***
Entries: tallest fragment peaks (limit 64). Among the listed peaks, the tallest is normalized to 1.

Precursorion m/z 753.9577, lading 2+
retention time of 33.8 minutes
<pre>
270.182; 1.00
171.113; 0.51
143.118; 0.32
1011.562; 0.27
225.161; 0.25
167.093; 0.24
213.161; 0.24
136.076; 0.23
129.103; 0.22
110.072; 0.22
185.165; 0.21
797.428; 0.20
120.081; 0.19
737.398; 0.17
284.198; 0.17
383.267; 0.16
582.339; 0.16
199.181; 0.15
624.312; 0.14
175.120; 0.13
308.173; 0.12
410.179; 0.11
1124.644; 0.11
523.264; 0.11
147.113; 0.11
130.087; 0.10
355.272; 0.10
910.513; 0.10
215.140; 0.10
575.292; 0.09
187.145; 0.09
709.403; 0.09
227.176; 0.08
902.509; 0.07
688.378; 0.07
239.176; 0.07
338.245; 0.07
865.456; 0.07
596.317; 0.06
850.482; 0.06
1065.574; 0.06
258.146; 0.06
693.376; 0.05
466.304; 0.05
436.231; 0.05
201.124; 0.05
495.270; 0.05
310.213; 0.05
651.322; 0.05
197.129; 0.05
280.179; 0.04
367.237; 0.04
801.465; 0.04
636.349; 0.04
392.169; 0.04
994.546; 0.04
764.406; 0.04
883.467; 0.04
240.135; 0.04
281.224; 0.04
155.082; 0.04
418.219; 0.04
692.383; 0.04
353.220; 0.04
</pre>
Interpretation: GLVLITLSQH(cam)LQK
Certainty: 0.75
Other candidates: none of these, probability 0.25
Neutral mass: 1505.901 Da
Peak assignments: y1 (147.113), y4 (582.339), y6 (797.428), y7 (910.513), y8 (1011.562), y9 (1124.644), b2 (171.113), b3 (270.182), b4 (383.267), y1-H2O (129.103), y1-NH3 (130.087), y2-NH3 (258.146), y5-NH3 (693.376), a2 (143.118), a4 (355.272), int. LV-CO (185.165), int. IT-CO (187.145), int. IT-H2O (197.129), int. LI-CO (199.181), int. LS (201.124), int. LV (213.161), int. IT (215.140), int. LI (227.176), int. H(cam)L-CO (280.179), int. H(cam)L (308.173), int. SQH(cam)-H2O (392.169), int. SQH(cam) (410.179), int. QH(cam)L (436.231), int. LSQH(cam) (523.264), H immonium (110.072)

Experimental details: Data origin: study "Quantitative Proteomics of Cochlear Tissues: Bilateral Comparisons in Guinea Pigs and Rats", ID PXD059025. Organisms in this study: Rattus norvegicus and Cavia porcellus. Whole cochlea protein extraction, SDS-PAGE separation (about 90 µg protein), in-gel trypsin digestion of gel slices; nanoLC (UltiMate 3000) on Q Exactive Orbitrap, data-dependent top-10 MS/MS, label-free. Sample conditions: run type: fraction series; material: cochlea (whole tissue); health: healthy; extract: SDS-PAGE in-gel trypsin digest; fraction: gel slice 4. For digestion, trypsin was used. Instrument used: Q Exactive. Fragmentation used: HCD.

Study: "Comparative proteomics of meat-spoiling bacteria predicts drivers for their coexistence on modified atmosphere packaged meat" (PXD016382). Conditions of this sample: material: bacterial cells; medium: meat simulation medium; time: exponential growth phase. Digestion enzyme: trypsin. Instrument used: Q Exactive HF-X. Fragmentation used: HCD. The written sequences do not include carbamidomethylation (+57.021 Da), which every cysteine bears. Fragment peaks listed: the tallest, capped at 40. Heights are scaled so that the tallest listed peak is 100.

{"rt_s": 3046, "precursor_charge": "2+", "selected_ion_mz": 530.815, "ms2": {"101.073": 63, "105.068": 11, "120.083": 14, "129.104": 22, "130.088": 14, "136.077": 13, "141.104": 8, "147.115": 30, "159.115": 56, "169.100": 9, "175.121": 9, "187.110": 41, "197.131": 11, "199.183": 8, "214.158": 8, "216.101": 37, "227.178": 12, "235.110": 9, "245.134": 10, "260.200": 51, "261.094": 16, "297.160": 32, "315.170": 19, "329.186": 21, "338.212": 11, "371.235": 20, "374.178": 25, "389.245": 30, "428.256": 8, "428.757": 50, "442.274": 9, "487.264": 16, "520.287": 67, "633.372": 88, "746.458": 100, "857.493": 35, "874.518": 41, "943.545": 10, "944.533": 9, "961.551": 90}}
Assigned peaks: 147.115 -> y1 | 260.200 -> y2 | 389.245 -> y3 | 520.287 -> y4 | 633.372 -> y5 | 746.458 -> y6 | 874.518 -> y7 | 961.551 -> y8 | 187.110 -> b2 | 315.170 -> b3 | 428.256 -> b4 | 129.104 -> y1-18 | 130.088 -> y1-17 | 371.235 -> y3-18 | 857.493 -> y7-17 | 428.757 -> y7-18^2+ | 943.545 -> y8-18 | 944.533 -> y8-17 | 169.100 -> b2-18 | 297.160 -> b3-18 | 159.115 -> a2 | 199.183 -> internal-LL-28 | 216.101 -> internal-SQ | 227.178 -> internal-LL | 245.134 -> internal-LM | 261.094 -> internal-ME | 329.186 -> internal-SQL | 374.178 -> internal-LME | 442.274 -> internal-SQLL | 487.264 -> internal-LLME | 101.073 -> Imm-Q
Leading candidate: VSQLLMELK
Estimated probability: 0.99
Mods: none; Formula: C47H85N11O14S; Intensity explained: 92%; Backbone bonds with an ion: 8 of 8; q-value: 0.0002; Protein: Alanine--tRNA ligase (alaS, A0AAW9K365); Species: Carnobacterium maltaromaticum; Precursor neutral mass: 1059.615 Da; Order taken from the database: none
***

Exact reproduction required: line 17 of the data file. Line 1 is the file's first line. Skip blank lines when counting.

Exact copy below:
120.081; 0.19